A screen reader feature referred to as a custom summary view, or custom summary, is described that allows visually-impaired users to quickly and effectively to discern pertinent information about a large set of data. A user can create a snapshot of important data from a worksheet, such as monthly totals, grand totals, and so on. The user defines which cells appear in the custom summary by assigning labels to them. The summary then displays the contents of all the specified cells. The summary contains links, allowing the user to move quickly to any of the cells. If the worksheet's data changes after the custom summary is created, the same summary can be used to obtain the new information.

In the past, when working with a set of data such as can be found on a Microsoft Excel worksheet, blind users had to navigate through each cell on the worksheet or use features available in the screen reader to learn the location and relevance of important data. Once this was determined, users could use features of the screen reader to monitor changes in the data, track title headers associated with the data, etc. But remembering the location of the data and being able to obtain only that desired data quickly was not available.

The custom summary screen reader function described herein feature allows users to set and store, for future use, labels/identifiers for each cell or group of cells whose data is considered important. The information is stored on a per-user basis in each user's own screen reader user settings folder. This allows for multiple users of the same system to have unique personalized custom summaries for the same set of data. The screen reader custom summaries function allows a user to change the order of the labels used to display the summarized data. Thus, where a screen reader would by default display data according to the location of the data within a particular worksheet, the user may rearrange the order of display to an order more relevant to the user's needs. The names of the labels to be used to display the summarized data may also be changed to provide the most relevant labels/identifiers for the user. Additionally, a user may add or remove labels to be used to display the summarized data. The screen reader function allows for the display of the summarized data in a form that can be navigated quickly and effectively without altering the original file or layout of data in the file. Importantly, though, through the screen reader interface, the user is presented with the data and may revise the data as appropriate. A user employing the screen reader function can also navigate quickly to any cell containing the summarized data even if that cell is on a different worksheet from the current worksheet in the same file. For example, the user can specify the identifier/label associated with a named cell or region of cells and be brought directly to that location.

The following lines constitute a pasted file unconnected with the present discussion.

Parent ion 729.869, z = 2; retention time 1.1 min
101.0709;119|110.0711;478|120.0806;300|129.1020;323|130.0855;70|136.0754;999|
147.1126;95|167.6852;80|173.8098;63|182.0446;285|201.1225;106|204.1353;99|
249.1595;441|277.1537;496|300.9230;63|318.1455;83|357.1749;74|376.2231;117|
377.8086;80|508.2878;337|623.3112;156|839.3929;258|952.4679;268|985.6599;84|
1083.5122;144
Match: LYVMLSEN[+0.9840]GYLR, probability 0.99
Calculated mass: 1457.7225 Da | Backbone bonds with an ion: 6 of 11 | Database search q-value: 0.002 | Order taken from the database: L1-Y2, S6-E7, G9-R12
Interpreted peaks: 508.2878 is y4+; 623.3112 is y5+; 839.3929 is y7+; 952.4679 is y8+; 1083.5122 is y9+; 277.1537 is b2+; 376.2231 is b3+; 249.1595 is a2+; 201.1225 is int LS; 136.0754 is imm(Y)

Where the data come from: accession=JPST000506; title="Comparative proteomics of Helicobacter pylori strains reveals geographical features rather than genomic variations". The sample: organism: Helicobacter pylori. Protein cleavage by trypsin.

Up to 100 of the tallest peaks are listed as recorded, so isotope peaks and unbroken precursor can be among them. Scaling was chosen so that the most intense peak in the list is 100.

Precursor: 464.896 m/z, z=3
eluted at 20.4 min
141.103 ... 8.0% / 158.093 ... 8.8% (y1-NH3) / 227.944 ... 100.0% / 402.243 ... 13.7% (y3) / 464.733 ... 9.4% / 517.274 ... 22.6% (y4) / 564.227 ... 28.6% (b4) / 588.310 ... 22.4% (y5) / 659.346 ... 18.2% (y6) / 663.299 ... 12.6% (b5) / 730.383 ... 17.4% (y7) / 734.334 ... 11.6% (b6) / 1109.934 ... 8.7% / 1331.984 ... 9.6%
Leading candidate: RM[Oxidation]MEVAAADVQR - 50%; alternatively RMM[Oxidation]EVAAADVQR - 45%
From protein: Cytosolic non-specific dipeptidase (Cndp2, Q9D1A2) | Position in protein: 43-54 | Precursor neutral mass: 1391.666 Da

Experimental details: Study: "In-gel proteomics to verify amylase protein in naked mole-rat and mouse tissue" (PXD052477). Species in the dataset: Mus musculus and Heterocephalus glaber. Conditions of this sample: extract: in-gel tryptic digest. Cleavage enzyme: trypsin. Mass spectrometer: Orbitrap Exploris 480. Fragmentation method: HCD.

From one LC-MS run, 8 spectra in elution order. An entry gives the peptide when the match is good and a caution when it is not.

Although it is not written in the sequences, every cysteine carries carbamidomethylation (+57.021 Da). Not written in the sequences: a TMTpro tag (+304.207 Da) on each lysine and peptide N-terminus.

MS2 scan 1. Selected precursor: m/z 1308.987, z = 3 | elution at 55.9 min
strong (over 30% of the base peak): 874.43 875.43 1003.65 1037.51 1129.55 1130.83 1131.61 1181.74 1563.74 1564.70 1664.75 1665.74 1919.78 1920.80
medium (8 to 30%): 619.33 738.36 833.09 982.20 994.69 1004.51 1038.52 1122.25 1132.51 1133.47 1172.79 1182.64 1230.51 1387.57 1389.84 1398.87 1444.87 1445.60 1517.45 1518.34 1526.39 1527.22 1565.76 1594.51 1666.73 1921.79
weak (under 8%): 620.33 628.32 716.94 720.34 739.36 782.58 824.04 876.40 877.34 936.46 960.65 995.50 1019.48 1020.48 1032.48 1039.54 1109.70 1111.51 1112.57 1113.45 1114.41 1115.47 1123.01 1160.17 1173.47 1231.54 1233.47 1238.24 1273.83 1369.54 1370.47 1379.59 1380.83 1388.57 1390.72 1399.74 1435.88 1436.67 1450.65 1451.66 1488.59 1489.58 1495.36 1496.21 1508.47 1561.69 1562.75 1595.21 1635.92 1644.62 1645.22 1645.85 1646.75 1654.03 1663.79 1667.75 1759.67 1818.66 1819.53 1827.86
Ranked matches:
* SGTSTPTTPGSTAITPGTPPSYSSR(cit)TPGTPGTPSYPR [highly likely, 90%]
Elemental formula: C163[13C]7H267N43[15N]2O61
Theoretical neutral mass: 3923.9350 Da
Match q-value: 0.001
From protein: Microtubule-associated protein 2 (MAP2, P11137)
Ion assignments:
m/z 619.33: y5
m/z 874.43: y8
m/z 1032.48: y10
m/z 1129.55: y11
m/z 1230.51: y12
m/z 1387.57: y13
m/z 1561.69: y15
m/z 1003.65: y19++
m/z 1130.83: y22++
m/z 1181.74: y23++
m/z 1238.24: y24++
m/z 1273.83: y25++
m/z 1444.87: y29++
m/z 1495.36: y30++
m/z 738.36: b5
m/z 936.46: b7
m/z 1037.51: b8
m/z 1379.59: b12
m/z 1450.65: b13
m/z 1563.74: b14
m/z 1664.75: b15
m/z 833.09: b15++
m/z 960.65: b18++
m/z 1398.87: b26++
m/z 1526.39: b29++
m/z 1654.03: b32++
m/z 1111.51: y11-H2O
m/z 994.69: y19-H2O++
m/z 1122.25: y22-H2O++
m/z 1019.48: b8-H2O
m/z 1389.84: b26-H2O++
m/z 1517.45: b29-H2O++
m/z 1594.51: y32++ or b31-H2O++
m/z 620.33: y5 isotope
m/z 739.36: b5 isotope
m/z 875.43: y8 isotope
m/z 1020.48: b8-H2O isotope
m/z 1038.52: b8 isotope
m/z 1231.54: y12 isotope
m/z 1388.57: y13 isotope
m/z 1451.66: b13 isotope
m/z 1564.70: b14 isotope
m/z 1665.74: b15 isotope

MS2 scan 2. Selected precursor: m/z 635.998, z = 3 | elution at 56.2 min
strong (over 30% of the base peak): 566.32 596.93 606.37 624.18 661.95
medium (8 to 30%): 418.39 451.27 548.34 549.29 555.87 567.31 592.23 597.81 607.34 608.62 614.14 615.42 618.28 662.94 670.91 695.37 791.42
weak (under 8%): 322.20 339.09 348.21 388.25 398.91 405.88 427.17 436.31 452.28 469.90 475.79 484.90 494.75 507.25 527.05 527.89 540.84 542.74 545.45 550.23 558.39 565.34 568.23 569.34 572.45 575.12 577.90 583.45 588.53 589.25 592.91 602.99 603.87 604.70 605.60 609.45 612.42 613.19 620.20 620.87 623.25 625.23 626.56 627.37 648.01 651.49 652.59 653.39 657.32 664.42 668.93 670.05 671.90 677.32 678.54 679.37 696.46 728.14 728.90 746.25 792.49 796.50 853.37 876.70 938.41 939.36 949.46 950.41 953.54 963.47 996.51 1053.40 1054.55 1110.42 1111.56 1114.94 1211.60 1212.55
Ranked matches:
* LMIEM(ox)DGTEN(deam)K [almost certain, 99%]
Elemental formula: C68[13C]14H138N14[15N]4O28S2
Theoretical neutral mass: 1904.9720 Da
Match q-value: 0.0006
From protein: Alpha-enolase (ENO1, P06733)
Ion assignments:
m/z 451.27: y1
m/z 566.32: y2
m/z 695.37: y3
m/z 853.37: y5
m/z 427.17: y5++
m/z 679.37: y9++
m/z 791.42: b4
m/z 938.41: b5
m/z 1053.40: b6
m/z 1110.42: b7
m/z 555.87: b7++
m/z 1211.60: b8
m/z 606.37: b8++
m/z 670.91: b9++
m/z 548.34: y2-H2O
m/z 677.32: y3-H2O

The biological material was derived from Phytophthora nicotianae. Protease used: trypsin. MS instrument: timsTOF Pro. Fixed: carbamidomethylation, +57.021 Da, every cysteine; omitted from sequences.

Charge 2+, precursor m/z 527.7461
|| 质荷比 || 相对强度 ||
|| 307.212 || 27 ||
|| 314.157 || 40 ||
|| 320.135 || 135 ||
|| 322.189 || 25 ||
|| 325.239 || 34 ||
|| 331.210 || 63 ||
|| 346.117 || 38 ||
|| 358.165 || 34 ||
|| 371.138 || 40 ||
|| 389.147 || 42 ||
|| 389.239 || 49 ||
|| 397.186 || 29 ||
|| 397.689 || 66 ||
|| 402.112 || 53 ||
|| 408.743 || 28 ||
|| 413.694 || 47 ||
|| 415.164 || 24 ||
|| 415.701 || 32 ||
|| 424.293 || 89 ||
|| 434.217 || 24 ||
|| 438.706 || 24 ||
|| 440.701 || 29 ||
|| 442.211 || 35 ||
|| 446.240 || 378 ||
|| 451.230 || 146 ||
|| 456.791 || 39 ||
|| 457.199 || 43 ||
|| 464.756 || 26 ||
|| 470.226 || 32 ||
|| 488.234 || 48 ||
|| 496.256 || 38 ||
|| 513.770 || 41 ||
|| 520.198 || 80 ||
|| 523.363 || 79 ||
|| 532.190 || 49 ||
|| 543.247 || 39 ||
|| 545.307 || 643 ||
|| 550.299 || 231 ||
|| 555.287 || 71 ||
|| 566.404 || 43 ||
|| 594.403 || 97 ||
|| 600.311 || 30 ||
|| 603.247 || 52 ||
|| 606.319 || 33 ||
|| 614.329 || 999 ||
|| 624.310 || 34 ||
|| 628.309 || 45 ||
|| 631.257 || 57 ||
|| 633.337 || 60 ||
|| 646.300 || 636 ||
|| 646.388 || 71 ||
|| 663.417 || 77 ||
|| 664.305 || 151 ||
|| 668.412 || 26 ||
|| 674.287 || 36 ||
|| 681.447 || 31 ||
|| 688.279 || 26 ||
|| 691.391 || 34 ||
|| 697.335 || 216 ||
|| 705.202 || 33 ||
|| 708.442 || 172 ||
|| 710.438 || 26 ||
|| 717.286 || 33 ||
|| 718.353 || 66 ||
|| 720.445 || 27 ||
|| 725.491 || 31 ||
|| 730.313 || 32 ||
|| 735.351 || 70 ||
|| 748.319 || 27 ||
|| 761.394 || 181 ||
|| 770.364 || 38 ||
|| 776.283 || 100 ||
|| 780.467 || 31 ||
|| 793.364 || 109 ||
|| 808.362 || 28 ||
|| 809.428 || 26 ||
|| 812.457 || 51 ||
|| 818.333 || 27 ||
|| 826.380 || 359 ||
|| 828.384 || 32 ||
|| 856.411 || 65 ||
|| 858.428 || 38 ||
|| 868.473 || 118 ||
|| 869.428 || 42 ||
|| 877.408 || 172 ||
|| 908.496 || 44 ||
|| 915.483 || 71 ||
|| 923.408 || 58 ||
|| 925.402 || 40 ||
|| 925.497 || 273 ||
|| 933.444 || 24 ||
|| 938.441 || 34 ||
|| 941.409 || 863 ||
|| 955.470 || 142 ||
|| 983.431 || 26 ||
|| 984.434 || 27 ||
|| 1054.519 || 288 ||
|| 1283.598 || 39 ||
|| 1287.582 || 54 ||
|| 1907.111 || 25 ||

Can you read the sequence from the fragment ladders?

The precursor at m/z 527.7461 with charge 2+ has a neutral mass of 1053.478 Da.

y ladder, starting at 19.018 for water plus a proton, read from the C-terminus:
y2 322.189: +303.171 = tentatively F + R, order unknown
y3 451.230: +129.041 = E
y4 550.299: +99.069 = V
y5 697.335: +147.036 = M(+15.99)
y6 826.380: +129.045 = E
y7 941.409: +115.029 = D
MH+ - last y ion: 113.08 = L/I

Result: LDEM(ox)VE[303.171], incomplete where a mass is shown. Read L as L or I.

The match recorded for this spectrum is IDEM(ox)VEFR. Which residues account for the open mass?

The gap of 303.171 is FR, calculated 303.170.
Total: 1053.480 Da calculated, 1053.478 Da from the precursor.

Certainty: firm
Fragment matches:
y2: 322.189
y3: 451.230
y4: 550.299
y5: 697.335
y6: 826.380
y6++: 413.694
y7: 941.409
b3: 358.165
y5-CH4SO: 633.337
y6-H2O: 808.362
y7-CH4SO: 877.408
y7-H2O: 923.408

The ability to use names in Excel to define row and column titles has been extended to worksheets that have multiple regions. Names can define unique row and column titles for each region on a spreadsheet. In addition, JAWS screenreader can now detect if the active worksheet contains multiple regions. If the worksheet does, then multiple region support is automatically enabled in the Excel verbosity options.

With this new feature, a screen reader such as JAWS can summarize custom labels and display them to the user in a manner that facilitates easy and quick assimilation of the data. The following functionality is provided:

    • The ability to present custom summaries of pertinent data to the user in Microsoft Excel and other applications.
    • The ability to extend the current features developed for use in Excel to other applications based upon an extension to create custom labels features as found for instance in JAWS.